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Tony Hale - 22nd Annual Screen Actors Guild Awards at The Shrine Expo Hall - Arrivals at Shrine Auditorium, Screen Actors Guild - Los Angeles, California, United States - Saturday 30th January 2016

Tony Hale
Tony Hale
Tony Hale

Tony Hale - 22nd Annual Screen Actors Guild Awards at The Shrine Expo Hall - Arrivals at The Shrine Expo Hall, Screen Actors Guild - Los Angeles, California, United States - Saturday 30th January 2016

Tony Hale
Tony Hale
Tony Hale
Tony Hale
Tony Hale
Tony Hale

Tony Hale, Alvin , The Chipmunks - 'Alvin and the Chipmunks: The Road Chip' premiere at the Darryl F. Zanuck Theatre at Zanuck Theater on the Fox Lot - Los Angeles, California, United States - Saturday 12th December 2015

Tony Hale, Alvin and The Chipmunks
Tony Hale
Tony Hale, Alvin and The Chipmunks
Tony Hale, Alvin and The Chipmunks

Tony Hale - 'Alvin and the Chipmunks: The Road Chip' premiere at the Darryl F. Zanuck Theatre at Zanuck Theater at 20th Century Fox Lot - Los Angeles, California, United States - Saturday 12th December 2015

Tony Hale
Tony Hale
Tony Hale
Tony Hale

Tony Hale - 'Alvin and the Chipmunks: The Road Chip' premiere at the Darryl F. Zanuck Theatre at Zanuck Theater on the Fox Lot - Los Angeles, California, United States - Saturday 12th December 2015

Tony Hale
Tony Hale
Tony Hale
Tony Hale
Tony Hale

Alvin and the Chipmunks: The Road Chip - Redfoo Featurette


Redfoo talks about some of the ups and downs of working with three mischievous characters, Simon, Alvin and Theodore. Constant practical jokes and partying can become tiresome even for the likes of Redfoo!

Alvin, Theodore & Simon have spent their lives living with Dave, their adoptive father and they've never been happier. None more so than Dave, who's happily in a relationship - when the three Chipmunks think Dave's about to propose to his partner, they have feelings of doubt as to if they want new step brother who loves nothing more than antagonising the Chipmunks and decide there's nothing left to do but journey to the other side of the country and stop Dave from proposing to his Doctor girlfriend Samantha.

Alvin And The Chipmunks: The Road Chip is released in the UK 12 February 2016.

Tony Hale - Knott's Berry Farm's Countdown To Christmas And Snoopy's Merriest Tree Lighting at Knott's Berry Farm - Buena Park, California, United States - Saturday 5th December 2015

Tony Hale
Tony Hale
Tony Hale
Tony Hale
Tony Hale
Tony Hale

Tony Hale - The Elizabeth Glaser Pediatric AIDS Foundation 26th Annual Time For Heroes Family Festival - Arrivals at Smashbox Studios - Los Angeles, California, United States - Sunday 25th October 2015

Tony Hale
Tony Hale
Tony Hale
Tony Hale

Tony Hale - HBO's Official 2015 Emmy After Party at Pacific Design Center - West Hollywood, California, United States - Sunday 20th September 2015

Tony Hale
Tony Hale
Tony Hale

Tony Hale - 67th Primetime Emmy Awards - Press Room at Microsoft Theater at LA Live, Primetime Emmy Awards, Emmy Awards - Los Angeles, California, United States - Monday 21st September 2015

Tony Hale
Tony Hale

Sufe Bradshaw, Matt Walsh, Gary Cole, Sam Richardson, Reid Scott, Kevin Dunn, Timothy Simons, Julia Louis-Dreyfus, Tony Hale , Anna Chlumsky - Celebrities arrive at 67th Emmys Press Room at Microsoft Theater. at Microsoft Theatre - Los Angeles, California, United States - Sunday 20th September 2015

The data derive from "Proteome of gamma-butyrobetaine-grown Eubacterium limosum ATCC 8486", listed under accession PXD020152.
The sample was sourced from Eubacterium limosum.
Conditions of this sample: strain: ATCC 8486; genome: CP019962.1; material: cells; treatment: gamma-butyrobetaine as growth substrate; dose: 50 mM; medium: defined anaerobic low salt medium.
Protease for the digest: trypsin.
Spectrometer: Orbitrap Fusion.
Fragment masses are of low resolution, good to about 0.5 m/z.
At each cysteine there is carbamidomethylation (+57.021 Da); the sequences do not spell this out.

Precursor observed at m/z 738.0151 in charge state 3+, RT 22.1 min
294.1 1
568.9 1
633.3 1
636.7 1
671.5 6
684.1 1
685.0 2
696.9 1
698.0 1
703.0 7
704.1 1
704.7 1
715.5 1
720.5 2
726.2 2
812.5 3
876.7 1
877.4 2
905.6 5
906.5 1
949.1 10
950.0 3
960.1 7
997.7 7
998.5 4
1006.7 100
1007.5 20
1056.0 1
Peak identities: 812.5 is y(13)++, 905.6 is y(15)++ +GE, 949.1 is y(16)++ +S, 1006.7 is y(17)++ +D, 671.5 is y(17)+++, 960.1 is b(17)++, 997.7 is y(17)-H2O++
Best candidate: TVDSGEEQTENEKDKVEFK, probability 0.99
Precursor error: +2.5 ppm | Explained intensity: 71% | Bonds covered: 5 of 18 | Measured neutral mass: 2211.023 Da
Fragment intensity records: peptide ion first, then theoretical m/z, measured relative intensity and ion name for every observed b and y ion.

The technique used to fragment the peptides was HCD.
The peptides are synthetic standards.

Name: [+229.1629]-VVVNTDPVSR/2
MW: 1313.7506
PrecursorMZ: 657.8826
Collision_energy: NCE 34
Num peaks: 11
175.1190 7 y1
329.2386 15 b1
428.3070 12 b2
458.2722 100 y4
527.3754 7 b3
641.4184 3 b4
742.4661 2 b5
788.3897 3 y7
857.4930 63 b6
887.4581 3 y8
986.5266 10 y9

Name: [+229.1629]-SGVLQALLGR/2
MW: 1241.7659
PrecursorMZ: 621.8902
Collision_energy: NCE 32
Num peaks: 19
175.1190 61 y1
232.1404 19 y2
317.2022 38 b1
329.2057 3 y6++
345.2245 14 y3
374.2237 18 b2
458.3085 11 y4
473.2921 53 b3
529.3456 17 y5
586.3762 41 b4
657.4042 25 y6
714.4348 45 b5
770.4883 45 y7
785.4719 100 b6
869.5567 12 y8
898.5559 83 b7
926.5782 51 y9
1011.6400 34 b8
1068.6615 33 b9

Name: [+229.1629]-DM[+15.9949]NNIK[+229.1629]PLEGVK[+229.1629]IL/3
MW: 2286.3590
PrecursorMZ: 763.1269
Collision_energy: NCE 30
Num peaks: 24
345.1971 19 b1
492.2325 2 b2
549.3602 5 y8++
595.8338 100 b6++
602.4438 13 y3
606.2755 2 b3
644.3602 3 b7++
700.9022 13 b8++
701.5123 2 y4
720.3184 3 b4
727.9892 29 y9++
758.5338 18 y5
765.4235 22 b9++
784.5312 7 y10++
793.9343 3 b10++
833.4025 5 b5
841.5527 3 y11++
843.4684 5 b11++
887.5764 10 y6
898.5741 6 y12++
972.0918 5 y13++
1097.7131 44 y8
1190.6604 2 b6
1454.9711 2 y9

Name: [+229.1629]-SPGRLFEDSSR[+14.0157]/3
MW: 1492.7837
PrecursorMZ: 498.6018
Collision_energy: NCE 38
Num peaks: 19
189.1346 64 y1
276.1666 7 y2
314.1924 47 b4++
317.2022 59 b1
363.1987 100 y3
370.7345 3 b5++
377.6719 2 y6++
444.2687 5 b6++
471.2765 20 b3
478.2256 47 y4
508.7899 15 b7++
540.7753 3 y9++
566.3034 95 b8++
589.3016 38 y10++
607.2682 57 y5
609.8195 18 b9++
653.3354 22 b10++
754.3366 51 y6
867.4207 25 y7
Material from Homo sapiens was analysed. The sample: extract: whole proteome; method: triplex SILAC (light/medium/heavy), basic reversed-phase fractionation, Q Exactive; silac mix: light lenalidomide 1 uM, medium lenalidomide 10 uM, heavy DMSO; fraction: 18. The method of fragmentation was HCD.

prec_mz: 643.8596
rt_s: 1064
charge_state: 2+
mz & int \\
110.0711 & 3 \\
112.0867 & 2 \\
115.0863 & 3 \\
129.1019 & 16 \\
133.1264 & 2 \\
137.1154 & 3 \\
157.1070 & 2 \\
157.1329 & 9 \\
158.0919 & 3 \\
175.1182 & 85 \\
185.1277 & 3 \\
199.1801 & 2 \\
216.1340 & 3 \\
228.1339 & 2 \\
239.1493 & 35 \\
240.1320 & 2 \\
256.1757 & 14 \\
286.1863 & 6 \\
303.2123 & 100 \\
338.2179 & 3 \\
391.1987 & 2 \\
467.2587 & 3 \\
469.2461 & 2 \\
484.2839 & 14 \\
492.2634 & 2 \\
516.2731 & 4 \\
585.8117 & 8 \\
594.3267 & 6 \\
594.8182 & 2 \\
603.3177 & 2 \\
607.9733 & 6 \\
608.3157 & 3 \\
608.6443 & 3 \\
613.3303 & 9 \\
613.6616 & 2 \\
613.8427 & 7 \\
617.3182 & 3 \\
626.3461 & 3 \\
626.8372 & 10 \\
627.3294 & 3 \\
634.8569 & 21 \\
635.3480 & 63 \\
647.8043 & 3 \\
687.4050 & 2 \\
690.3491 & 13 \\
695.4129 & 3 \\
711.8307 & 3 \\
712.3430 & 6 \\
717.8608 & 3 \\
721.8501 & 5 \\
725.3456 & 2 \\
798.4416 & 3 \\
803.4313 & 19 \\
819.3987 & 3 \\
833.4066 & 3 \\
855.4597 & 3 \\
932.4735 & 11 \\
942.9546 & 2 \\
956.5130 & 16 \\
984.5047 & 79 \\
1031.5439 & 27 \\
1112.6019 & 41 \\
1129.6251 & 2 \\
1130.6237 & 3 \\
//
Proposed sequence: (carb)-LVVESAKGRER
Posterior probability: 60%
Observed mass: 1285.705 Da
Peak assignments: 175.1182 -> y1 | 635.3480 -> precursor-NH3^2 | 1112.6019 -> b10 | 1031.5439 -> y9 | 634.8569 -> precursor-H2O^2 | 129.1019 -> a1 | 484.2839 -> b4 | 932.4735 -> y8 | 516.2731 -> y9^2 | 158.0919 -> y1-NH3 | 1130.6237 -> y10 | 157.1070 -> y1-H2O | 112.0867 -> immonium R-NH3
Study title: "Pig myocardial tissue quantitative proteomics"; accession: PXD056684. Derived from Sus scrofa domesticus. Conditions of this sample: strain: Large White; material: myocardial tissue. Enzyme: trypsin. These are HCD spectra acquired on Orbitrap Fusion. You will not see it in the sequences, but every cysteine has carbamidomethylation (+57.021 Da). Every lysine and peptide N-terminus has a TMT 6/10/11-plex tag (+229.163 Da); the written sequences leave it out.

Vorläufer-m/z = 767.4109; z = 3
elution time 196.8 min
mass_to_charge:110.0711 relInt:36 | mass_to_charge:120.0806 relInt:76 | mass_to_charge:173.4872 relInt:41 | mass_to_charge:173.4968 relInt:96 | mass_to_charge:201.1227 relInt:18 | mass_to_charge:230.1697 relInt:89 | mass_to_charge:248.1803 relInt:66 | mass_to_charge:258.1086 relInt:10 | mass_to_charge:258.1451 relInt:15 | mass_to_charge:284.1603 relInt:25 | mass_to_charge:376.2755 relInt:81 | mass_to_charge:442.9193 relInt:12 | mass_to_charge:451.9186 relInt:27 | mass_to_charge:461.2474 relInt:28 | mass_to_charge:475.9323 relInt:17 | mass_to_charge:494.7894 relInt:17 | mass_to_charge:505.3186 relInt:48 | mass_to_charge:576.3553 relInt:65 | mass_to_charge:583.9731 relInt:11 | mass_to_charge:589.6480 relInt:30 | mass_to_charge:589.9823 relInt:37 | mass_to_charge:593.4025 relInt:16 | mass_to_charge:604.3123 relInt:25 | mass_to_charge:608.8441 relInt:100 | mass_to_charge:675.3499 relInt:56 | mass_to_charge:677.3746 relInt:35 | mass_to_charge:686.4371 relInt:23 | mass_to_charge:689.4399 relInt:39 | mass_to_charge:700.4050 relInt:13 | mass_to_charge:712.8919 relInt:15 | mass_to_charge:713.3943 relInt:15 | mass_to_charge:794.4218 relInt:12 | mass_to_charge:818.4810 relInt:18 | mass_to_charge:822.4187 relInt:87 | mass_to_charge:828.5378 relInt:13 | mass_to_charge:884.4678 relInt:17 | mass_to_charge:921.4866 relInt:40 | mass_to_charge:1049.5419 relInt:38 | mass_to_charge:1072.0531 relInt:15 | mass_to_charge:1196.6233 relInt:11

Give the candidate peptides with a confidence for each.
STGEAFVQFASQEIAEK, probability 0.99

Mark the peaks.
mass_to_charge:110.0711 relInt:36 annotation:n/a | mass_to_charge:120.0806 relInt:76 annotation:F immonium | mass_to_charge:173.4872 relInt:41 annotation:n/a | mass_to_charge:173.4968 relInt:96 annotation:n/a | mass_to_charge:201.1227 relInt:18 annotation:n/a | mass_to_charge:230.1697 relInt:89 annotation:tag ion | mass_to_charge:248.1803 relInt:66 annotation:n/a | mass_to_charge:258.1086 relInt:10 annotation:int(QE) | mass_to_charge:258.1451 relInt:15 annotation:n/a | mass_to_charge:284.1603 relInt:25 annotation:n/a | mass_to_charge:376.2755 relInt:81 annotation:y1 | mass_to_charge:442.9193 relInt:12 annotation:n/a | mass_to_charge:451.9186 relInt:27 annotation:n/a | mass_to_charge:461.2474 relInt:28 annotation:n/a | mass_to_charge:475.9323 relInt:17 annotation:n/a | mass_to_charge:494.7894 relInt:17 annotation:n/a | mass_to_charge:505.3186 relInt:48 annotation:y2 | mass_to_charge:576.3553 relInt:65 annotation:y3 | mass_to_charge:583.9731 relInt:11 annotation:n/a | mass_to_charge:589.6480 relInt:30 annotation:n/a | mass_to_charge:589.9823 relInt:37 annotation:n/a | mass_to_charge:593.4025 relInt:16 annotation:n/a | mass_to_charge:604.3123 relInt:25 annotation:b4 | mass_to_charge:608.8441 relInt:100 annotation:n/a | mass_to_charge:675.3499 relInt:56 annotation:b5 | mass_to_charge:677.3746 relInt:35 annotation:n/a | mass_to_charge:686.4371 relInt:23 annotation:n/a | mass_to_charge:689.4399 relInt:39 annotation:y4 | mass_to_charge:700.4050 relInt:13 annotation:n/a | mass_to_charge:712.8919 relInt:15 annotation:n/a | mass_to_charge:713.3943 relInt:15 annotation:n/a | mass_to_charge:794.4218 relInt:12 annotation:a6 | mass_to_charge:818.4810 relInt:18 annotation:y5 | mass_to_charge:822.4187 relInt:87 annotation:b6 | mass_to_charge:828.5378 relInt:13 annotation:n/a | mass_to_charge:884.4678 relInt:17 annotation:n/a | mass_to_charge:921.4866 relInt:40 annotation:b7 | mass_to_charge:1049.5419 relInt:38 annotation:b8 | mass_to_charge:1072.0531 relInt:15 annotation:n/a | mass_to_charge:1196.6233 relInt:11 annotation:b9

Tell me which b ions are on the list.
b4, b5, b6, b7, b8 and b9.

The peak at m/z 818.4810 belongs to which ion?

Sufe Bradshaw, Matt Walsh, Gary Cole, Sam Richardson, Reid Scott, Kevin Dunn, Timothy Simons, Julia Louis-dreyfus, Tony Hale and Anna Chlumsky
Sufe Bradshaw, Matt Walsh, Gary Cole, Sam Richardson, Reid Scott, Kevin Dunn, Timothy Simons, Julia Louis-dreyfus, Tony Hale and Anna Chlumsky
Sufe Bradshaw, Matt Walsh, Gary Cole, Sam Richardson, Reid Scott, Kevin Dunn, Timothy Simons, Julia Louis-dreyfus, Tony Hale and Anna Chlumsky

Primetime Emmy Awards 2013: How Accurate Were Nomination Predictions?


Emmy Awards Sofia Vergara Kevin Spacey Toby Jones Neil Patrick Harris Maggie Smith Helen Mirren Netflix Paul Aaron Kate Mara Adam Driver Ed O'Neill Bobby Cannavale Mandy Patinkin Jim Carter Al Pacino Peter Dinklage Michael Douglas Matt Damon Anna Gunn Alec Baldwin Matt Le Blanc Jason Bateman Bill Hader Tony Hale Julie Bowen Kerry Washington Claire Danes Connie Britton Jon Hamm Damian Lewis Jeff Daniels Emilia Clarke Christina Hendricks Benedict Cumberbatch Laura Linney Jessica Lange Game Of Thrones

The Primetime Emmy Award nominations were announced yesterday (Thursday 18th July). The nomination ceremony was presented by Kate Mara and Aaron Paul via a live video stream on the Emmy's website. 

Kate Mara
Kate Mara at the Vanity Fair and Juicy Couture's Celebration of 2013 in L.A.

Netflix has managed to triumph with nominations for their shows: House of Cards; Hemlock Grove and Arrested Development. The company are developing this aspect of their business, which is proving hugely popular and profitable. The future does seem bright for the company which announced it was expanding into its 64th country. It also seems likely their awards over the next few years will increase especially with recent praise of Orange is the New Black

Continue reading: Primetime Emmy Awards 2013: How Accurate Were Nomination Predictions?